Sunday, 13 September 2015

Labour starts to climb out of its Scottish electoral hole

The TNS monthly Scottish polls are starting to show that the country now has a two party system with the SNP and Labour way ahead of all the minor parties. The SNP are obviously still dominating Scottish politics, and are riding high on around 60% in the constituency voting intention section and 50% in the list, but Labour are slowly climbing out of their hole and has reached just under 25% in both sections.

Labour still has a long way to go, but there is now clear blue electoral water between them and the Tories, who are the largest of the minor parties. Cameron's followers have been in steady decline since these polls began in May and now stand at just 12% in the constituency voting and 11% in the list. Given this, it seems plausible to speculate that more than a few Tories outside the border region might decide to grit their teeth and vote Labour as the only real Unionist outfit on offer.

The also-rans also include the Greens, who will not run in the constituencies, and I am pleased to see that their share of the list vote has fallen from 10% in May to a derisory 6% by August when the fieldwork for this latest poll was conducted. The election of Jeremy Corbyn should help Labour complete the kicking that the Greenies need and deserve and if that happens then it should add another couple of points to Labour's tally.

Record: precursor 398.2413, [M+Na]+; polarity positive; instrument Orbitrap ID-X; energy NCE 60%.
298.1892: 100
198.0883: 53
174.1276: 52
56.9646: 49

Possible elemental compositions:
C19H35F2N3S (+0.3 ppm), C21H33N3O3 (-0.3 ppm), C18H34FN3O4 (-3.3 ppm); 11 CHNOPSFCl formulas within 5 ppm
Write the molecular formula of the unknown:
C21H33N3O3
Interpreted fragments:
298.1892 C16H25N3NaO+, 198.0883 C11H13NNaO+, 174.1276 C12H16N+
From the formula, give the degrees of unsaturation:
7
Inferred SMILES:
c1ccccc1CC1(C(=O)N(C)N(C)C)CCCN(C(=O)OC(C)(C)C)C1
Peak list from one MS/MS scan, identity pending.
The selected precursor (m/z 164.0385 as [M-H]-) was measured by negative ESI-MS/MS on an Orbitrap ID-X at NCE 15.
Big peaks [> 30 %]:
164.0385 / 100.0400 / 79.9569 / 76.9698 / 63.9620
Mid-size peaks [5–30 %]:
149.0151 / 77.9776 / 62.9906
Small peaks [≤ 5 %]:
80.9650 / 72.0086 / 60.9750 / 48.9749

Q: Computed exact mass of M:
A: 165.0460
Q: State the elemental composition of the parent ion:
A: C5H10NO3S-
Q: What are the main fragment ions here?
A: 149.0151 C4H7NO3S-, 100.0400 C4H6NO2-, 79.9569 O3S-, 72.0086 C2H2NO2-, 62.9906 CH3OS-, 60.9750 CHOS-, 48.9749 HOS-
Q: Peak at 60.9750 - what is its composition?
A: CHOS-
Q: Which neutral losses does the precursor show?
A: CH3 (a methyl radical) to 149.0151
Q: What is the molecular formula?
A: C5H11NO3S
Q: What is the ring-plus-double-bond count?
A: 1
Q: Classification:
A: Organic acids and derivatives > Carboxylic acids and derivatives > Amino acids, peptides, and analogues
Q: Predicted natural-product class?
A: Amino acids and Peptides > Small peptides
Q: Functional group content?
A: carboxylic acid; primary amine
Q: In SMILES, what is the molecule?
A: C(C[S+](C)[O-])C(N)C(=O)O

The Liberal-Democrats are the last minor party to feature, and they appear to be stuck at around the 5% mark in both constituency and list. If those scores represent their actual vote next May then the party would not hold any seats in Holyrood.

That the SNP will have an overall majority next year is still odds-on, and certainly I will vote for them in the constituency. However, if Labour continues to climb then it might be possible to envisage that majority being smaller than the SNP are dreaming about at present. In fact, Labour could very well end up by surprising a lot of people by holding on to some of their constituency seats.

To a great extent, Labour's future is out of its hands and in those of Jeremy Corbyn. If he can persuade people that Labour has at its heart the interests of the people in Central Scotland who have been left behind by the forward march of globalised capitalism, then it is quite likely that Labour will start to take bites out of the soft underbelly of the SNP vote. 

All that is for the future. For the present, Labour is now clearly the only credible challenger to the SNP, and Tories are invited to swivel on that fact and suck it up.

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